• The portal allows users to upload private datasets. For the first time, managers and researchers can transfer their own layers of information into the portal and onto the map so they can create a comprehensive visualization alongside Global Fishing Watch’s datasets. This interactive function provides managers with the ability to add their own reference layer, animal tracks, or patrol vessel routes, and then view them all together or filter each layer to allow quick recognition of behavior.
  • Global Fishing Watch Marine Manager creates time-series graphs using an experimental analysis function. This means managers are just a click away from viewing general fishing, shipping and environmental patterns in a selected area over a specific period of time. For example, managers can compare apparent fishing effort for any flag State operating in or around a specific site or marine protected area, allowing them to anticipate when fishing activity is likely to be at its peak and plan patrol trips accordingly. By combining this function with the ability to upload their own data, managers can focus in on specific areas of interest.

A global approach

International support is building to strengthen the protection of biodiversity and enhance resilience to the impacts of climate change through ocean action. Global Fishing Watch supports all governments that have committed to protecting marine resources, including those pledging to protect at least 30 percent of the ocean by 2030. However, protection targets must be informed by science to ensure effective and equitably managed, ecologically representative, well-connected systems of highly-protected areas and other effective area-based conservation measures. We believe the marine manager portal is perfectly placed to assist governments in these science-led efforts, and through our free-to-access platform we will enable ocean leaders to harness technology and open data, and protect our planet for future generations.

To kick-off this work, we have had the pleasure of engaging a range of partners from across the globe—all utilizing the portal for its various applications. From champions like Ascension Island and the Galápagos—both with established MPAs that seek to either protect endemic species or safeguard its thriving biodiversity—to Tristan da Cunha’s science-driven marine protection zone, the marine manager portal is serving a range of needs from enforcement to research.

We’ve also partnered with Niue whose primary objective is to better understand the impact of their MPA and increase their access to near real-time data. Niue is just one of many island nations in the South Pacific that have taken action to protect their vast waters. We hope that insight from the marine manager portal will help inform future decisions around new and existing MPAs throughout the region and help serve the needs of other island nations.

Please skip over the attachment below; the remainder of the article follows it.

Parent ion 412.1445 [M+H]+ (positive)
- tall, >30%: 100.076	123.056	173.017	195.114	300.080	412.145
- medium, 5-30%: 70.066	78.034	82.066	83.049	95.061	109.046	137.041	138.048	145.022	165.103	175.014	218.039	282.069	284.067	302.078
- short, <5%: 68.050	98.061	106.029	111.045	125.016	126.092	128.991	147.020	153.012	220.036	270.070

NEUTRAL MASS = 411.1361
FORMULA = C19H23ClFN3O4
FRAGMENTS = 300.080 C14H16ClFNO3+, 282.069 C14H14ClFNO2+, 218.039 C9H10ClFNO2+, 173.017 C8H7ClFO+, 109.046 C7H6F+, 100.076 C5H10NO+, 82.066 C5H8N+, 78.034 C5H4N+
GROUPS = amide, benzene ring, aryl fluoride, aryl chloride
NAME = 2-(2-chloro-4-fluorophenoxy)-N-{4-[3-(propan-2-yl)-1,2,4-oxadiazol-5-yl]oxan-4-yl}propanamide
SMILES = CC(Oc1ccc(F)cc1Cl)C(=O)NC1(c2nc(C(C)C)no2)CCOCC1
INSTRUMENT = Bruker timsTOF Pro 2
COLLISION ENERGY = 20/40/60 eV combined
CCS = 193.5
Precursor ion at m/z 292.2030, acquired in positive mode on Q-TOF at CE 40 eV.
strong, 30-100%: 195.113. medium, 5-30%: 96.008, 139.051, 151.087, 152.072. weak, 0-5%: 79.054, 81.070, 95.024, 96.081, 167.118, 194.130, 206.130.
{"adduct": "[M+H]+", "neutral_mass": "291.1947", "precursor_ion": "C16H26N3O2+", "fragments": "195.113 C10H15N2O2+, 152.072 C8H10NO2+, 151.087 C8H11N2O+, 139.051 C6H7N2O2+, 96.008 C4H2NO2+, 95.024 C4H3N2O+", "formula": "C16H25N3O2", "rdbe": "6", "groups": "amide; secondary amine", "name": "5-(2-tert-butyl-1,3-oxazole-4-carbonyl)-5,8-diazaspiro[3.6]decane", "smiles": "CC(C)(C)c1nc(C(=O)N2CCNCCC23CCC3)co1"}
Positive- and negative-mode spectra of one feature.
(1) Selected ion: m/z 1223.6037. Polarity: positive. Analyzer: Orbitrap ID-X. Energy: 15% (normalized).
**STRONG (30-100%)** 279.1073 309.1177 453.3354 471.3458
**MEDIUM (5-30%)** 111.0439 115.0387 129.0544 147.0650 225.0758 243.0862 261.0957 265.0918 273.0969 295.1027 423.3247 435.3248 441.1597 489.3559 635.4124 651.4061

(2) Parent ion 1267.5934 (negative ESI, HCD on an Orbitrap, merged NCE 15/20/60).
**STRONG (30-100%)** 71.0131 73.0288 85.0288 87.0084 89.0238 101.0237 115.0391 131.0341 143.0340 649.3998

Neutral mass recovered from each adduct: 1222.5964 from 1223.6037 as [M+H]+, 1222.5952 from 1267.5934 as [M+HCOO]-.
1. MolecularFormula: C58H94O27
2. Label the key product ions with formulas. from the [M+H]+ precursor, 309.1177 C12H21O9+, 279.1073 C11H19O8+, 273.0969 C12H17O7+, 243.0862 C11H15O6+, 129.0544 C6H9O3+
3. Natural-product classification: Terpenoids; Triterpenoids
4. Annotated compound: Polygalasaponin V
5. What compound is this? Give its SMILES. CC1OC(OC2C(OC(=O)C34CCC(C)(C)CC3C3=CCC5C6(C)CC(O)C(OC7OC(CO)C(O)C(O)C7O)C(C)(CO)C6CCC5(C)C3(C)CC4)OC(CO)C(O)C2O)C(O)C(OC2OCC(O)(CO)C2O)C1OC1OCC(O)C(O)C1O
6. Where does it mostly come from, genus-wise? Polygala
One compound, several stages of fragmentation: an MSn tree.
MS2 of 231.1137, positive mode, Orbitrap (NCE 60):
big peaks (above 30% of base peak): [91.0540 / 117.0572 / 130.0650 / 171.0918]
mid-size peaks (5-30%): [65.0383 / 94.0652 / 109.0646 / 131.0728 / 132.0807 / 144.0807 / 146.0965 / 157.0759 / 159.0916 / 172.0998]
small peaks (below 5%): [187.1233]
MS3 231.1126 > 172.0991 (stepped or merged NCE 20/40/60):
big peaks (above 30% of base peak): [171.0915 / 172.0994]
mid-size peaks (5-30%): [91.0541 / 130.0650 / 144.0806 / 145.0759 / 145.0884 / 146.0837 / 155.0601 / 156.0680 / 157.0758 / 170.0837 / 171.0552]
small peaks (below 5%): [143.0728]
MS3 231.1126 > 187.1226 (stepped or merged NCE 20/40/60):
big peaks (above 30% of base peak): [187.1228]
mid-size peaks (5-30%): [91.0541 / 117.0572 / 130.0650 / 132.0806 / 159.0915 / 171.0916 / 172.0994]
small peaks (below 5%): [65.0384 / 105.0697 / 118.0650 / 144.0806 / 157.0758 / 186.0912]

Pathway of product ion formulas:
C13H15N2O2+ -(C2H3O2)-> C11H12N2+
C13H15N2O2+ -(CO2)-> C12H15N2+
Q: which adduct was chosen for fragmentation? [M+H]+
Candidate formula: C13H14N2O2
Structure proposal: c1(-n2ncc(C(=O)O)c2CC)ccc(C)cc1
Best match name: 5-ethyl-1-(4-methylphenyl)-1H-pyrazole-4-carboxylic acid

We’re also excited to be working with Guyana as it seeks to collect a baseline of environmental and human activity data that can be used to effectively protect their waters. The marine manager portal is helping them assess how oil and gas activity, and its associated noise pollution, will impact marine life.

Over the coming months, we will seek feedback and ideas from each site to assess the portal’s performance and build on their needs to make it as user-driven and as beneficial to them as possible.

Revolutionizing marine management

Global Fishing Watch Marine Manager is a significant addition to our platform’s suite of products, which are designed to drive change at a global scale. The portal can transform our ability to design, manage and monitor marine protected areas and other area-based conservation measures. Available to all and for free, it will help overcome many challenges, such as static or difficult-to-merge information, insufficient or unshared data, or simply a lack of resources to be able to procure cutting-edge technology. Such obstacles have hindered our ability to deliver the intended impacts that marine protected areas were envisaged to produce.

For the first time, scientists and managers are concurrently able to see human, biological and oceanographic data which, when overlaid with their own data, is enabling new insights and dynamic knowledge that can help inform their decisions.

While we’re starting small—just a handful of sites for now—the work is scalable and the opportunities endless. We look forward to seeing how Global Fishing Watch Marine Manager revolutionizes our approach to marine protection and helps facilitate strong leadership in the way we govern our ocean.

Tony Long is the chief executive officer of Global Fishing Watch.